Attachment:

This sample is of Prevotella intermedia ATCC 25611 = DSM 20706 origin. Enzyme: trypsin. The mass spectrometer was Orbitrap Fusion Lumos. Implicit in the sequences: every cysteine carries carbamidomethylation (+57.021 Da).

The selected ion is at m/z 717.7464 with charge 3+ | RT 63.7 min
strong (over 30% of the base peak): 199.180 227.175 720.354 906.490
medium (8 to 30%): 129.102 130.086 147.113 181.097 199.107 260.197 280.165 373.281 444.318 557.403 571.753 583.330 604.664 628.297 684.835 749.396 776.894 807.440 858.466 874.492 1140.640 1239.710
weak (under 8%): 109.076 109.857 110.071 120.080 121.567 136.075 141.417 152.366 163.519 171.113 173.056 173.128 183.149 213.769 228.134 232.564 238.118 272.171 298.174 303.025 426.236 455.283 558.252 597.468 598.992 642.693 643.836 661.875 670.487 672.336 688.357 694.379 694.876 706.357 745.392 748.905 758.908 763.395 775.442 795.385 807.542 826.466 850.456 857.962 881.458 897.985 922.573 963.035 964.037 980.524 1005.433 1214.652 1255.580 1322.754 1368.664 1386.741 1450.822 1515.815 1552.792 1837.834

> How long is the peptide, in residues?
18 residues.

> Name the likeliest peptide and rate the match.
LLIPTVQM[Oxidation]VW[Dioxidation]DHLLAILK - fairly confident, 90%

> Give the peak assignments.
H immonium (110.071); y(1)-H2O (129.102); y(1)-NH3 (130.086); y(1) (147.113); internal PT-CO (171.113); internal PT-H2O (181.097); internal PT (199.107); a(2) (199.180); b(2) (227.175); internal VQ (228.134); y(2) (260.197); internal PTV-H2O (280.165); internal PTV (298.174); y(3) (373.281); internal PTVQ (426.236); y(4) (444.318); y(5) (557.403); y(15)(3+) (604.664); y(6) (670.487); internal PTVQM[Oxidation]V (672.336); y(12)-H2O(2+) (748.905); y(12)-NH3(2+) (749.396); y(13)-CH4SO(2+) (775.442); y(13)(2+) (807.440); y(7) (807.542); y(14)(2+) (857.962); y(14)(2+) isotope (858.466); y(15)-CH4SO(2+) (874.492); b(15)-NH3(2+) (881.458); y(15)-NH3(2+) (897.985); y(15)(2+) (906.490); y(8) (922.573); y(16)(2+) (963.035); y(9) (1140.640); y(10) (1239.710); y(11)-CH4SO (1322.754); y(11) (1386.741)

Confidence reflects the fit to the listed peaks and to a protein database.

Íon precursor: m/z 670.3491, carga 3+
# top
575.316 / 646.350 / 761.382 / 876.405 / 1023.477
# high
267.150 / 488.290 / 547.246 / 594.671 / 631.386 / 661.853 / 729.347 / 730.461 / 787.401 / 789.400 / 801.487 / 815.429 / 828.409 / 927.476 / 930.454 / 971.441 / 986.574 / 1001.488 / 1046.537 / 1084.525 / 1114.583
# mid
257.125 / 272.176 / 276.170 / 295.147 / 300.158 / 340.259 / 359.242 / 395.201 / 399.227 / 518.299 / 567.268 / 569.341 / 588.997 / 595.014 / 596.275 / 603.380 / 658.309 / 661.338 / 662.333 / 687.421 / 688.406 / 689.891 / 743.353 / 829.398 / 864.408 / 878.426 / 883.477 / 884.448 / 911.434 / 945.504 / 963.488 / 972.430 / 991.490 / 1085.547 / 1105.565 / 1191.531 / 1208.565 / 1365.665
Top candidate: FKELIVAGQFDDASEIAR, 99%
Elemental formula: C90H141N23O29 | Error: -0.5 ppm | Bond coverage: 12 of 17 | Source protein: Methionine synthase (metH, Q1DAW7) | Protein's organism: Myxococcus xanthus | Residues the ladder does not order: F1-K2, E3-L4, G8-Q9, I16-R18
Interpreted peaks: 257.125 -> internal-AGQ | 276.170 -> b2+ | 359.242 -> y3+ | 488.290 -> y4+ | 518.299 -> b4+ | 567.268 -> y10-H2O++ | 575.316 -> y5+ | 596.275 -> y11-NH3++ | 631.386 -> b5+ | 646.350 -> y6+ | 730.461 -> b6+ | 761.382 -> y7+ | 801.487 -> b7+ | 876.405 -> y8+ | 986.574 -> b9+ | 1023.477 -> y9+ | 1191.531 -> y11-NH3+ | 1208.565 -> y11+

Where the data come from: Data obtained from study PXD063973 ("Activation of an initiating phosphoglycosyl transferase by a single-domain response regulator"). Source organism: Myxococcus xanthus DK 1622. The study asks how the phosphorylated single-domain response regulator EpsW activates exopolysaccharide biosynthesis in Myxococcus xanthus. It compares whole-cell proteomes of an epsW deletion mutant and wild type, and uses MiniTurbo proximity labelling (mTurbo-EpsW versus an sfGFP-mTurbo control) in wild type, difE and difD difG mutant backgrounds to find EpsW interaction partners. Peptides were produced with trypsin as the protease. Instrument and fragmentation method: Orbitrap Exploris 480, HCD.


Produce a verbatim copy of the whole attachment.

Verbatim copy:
This sample is of Prevotella intermedia ATCC 25611 = DSM 20706 origin. Enzyme: trypsin. The mass spectrometer was Orbitrap Fusion Lumos. Implicit in the sequences: every cysteine carries carbamidomethylation (+57.021 Da).

The selected ion is at m/z 717.7464 with charge 3+ | RT 63.7 min
strong (over 30% of the base peak): 199.180 227.175 720.354 906.490
medium (8 to 30%): 129.102 130.086 147.113 181.097 199.107 260.197 280.165 373.281 444.318 557.403 571.753 583.330 604.664 628.297 684.835 749.396 776.894 807.440 858.466 874.492 1140.640 1239.710
weak (under 8%): 109.076 109.857 110.071 120.080 121.567 136.075 141.417 152.366 163.519 171.113 173.056 173.128 183.149 213.769 228.134 232.564 238.118 272.171 298.174 303.025 426.236 455.283 558.252 597.468 598.992 642.693 643.836 661.875 670.487 672.336 688.357 694.379 694.876 706.357 745.392 748.905 758.908 763.395 775.442 795.385 807.542 826.466 850.456 857.962 881.458 897.985 922.573 963.035 964.037 980.524 1005.433 1214.652 1255.580 1322.754 1368.664 1386.741 1450.822 1515.815 1552.792 1837.834

> How long is the peptide, in residues?
18 residues.

> Name the likeliest peptide and rate the match.
LLIPTVQM[Oxidation]VW[Dioxidation]DHLLAILK - fairly confident, 90%

> Give the peak assignments.
H immonium (110.071); y(1)-H2O (129.102); y(1)-NH3 (130.086); y(1) (147.113); internal PT-CO (171.113); internal PT-H2O (181.097); internal PT (199.107); a(2) (199.180); b(2) (227.175); internal VQ (228.134); y(2) (260.197); internal PTV-H2O (280.165); internal PTV (298.174); y(3) (373.281); internal PTVQ (426.236); y(4) (444.318); y(5) (557.403); y(15)(3+) (604.664); y(6) (670.487); internal PTVQM[Oxidation]V (672.336); y(12)-H2O(2+) (748.905); y(12)-NH3(2+) (749.396); y(13)-CH4SO(2+) (775.442); y(13)(2+) (807.440); y(7) (807.542); y(14)(2+) (857.962); y(14)(2+) isotope (858.466); y(15)-CH4SO(2+) (874.492); b(15)-NH3(2+) (881.458); y(15)-NH3(2+) (897.985); y(15)(2+) (906.490); y(8) (922.573); y(16)(2+) (963.035); y(9) (1140.640); y(10) (1239.710); y(11)-CH4SO (1322.754); y(11) (1386.741)

Confidence reflects the fit to the listed peaks and to a protein database.

Íon precursor: m/z 670.3491, carga 3+
# top
575.316 / 646.350 / 761.382 / 876.405 / 1023.477
# high
267.150 / 488.290 / 547.246 / 594.671 / 631.386 / 661.853 / 729.347 / 730.461 / 787.401 / 789.400 / 801.487 / 815.429 / 828.409 / 927.476 / 930.454 / 971.441 / 986.574 / 1001.488 / 1046.537 / 1084.525 / 1114.583
# mid
257.125 / 272.176 / 276.170 / 295.147 / 300.158 / 340.259 / 359.242 / 395.201 / 399.227 / 518.299 / 567.268 / 569.341 / 588.997 / 595.014 / 596.275 / 603.380 / 658.309 / 661.338 / 662.333 / 687.421 / 688.406 / 689.891 / 743.353 / 829.398 / 864.408 / 878.426 / 883.477 / 884.448 / 911.434 / 945.504 / 963.488 / 972.430 / 991.490 / 1085.547 / 1105.565 / 1191.531 / 1208.565 / 1365.665
Top candidate: FKELIVAGQFDDASEIAR, 99%
Elemental formula: C90H141N23O29 | Error: -0.5 ppm | Bond coverage: 12 of 17 | Source protein: Methionine synthase (metH, Q1DAW7) | Protein's organism: Myxococcus xanthus | Residues the ladder does not order: F1-K2, E3-L4, G8-Q9, I16-R18
Interpreted peaks: 257.125 -> internal-AGQ | 276.170 -> b2+ | 359.242 -> y3+ | 488.290 -> y4+ | 518.299 -> b4+ | 567.268 -> y10-H2O++ | 575.316 -> y5+ | 596.275 -> y11-NH3++ | 631.386 -> b5+ | 646.350 -> y6+ | 730.461 -> b6+ | 761.382 -> y7+ | 801.487 -> b7+ | 876.405 -> y8+ | 986.574 -> b9+ | 1023.477 -> y9+ | 1191.531 -> y11-NH3+ | 1208.565 -> y11+

Where the data come from: Data obtained from study PXD063973 ("Activation of an initiating phosphoglycosyl transferase by a single-domain response regulator"). Source organism: Myxococcus xanthus DK 1622. The study asks how the phosphorylated single-domain response regulator EpsW activates exopolysaccharide biosynthesis in Myxococcus xanthus. It compares whole-cell proteomes of an epsW deletion mutant and wild type, and uses MiniTurbo proximity labelling (mTurbo-EpsW versus an sfGFP-mTurbo control) in wild type, difE and difD difG mutant backgrounds to find EpsW interaction partners. Peptides were produced with trypsin as the protease. Instrument and fragmentation method: Orbitrap Exploris 480, HCD.